Tri-Cities scientists use data software to track virus threats

Scientists with Pacific Northwest National Laboratory started using 'BioFeeds' two years ago

RICHLAND, Wash. – What if scientists could predict a virus or disease outbreak to allow government entities the time to prepare a response?

For the most part, that’s what BioFeeds, a data surveillance software does.

The software, which was developed by experts at the Pacific Northwest National Laboratory, takes thousands of open-source data like news articles from across the world and an algorithm analyzes the text. From there, scientists like Dr. Lauren Charles, can quickly read through what’s happening in other countries and release that information to organizations like local and federal government entities.

Dr. Charles said BioFeeds played a huge part in the detection and response to the COVID-19 outbreak. In late 2019, when the virus popped up on Biofeed’s radar, analysts were able to gather data to learn how the virus was spreading throughout the country and if it was a threat to the U.S.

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“The tool tells the story of COVID as it’s unfolding, we’ve got 15,000 different tags that look at the different types of threats but also specific event details impacts on humans, animals, different types of social disruption and critical infrastructure,” Dr. Charles said.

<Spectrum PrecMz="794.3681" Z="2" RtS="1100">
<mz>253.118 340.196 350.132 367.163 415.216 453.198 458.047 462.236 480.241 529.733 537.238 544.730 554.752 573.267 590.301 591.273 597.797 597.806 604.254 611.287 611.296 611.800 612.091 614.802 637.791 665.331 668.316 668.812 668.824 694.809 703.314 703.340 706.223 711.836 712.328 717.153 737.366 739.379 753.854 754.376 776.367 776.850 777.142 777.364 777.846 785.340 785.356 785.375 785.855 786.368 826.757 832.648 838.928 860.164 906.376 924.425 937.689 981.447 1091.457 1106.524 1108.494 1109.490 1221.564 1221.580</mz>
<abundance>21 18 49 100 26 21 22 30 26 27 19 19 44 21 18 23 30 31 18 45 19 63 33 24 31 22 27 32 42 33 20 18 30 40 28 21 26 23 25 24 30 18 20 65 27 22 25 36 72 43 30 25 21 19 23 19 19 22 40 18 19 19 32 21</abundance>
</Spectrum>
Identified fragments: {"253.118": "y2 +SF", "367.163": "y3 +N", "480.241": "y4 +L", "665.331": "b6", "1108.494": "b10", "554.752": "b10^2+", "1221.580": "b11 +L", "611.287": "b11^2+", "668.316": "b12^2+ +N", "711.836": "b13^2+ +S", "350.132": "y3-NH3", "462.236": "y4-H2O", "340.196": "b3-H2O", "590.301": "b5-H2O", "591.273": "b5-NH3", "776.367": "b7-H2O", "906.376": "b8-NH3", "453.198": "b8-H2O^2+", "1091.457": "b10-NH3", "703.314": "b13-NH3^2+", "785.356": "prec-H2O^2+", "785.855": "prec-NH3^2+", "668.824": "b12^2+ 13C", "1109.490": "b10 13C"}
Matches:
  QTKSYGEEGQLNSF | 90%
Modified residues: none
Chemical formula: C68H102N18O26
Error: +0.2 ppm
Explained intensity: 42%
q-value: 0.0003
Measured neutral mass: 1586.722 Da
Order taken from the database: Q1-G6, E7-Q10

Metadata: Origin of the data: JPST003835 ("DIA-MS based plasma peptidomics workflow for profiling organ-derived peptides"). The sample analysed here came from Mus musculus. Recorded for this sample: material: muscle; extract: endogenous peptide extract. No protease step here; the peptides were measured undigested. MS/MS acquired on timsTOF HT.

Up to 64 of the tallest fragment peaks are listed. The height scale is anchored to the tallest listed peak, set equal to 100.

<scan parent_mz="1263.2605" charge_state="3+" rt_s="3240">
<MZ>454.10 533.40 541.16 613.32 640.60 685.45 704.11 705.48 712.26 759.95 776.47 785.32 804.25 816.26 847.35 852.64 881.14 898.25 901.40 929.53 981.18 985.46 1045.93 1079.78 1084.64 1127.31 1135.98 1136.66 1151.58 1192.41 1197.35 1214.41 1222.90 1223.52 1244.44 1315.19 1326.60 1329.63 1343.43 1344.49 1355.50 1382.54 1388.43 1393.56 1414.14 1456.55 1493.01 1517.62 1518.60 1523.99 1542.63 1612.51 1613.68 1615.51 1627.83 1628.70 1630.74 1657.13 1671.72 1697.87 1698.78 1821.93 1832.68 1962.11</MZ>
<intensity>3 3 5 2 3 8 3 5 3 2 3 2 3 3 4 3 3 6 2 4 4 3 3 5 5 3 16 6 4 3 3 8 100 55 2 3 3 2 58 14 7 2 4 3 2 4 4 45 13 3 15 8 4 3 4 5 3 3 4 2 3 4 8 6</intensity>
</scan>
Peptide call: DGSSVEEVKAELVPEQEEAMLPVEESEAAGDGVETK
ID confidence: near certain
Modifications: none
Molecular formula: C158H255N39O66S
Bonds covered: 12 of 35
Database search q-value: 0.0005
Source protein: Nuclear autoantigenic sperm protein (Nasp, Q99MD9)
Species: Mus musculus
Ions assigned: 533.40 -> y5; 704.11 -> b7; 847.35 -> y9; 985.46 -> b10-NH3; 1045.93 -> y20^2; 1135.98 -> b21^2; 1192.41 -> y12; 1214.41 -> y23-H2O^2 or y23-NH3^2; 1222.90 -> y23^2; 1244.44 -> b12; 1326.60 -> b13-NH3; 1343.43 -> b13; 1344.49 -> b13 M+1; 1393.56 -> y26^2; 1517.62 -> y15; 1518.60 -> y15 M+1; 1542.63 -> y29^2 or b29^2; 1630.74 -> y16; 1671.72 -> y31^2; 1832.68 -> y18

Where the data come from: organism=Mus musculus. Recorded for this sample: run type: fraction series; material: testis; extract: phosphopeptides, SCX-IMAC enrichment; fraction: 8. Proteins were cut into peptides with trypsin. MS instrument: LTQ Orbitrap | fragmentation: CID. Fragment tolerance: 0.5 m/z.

Dr. Charles explained that BioFeeds was developed for sustainability. This means, as the software continues to be used, it learns through Artificial Intelligence.

As the virus threatened the U.S., Dr. Charles said the software made it easier for scientists to gather pertinent information and release it to the government or medical officials.

“Really giving highly detailed reports on the situation as it’s unfolding and help response,” she added.

COVID-19 in Washington

The software isn’t limited to virus or disease tracking in humans. BioFeeds can also find diseases or chemical issues that could affects plants anywhere in the world, although Dr. Charles said their strongest surveillance is in the U.S.

On top of COVID-19, scientists and data analysts have kept track of a Dengue Fever outbreak in Argentina and cases of Bubonic Plague in the Democratic Republic of Congo.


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